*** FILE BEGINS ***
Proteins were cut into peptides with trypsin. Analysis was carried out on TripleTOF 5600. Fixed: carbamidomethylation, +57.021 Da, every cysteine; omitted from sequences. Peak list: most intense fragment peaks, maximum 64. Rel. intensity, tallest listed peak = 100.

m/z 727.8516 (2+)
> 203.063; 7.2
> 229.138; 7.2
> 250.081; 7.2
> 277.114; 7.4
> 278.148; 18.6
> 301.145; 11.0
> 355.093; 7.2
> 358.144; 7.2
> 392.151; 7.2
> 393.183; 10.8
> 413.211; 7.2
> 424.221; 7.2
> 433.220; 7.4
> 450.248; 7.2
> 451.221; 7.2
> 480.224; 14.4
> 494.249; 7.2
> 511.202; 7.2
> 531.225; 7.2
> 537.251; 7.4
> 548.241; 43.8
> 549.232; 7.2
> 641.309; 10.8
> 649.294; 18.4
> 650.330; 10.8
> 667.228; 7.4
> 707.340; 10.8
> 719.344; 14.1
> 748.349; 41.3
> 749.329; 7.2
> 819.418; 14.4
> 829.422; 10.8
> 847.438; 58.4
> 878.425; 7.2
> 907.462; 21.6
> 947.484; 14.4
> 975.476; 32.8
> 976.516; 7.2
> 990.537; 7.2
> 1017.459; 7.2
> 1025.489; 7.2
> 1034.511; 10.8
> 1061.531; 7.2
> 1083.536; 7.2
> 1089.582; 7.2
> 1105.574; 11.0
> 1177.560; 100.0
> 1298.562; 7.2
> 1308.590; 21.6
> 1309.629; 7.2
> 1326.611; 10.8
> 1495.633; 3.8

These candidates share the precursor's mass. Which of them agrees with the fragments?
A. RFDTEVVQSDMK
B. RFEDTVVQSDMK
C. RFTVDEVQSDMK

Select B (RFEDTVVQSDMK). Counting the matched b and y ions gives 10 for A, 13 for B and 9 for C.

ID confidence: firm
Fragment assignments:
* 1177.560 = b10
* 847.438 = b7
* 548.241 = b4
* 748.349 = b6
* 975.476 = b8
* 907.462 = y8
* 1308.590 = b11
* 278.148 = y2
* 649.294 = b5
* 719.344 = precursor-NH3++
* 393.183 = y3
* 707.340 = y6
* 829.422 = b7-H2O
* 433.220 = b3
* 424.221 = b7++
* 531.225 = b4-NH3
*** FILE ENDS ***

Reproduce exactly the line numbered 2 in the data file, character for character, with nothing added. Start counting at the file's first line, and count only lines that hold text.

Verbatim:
m/z 727.8516 (2+)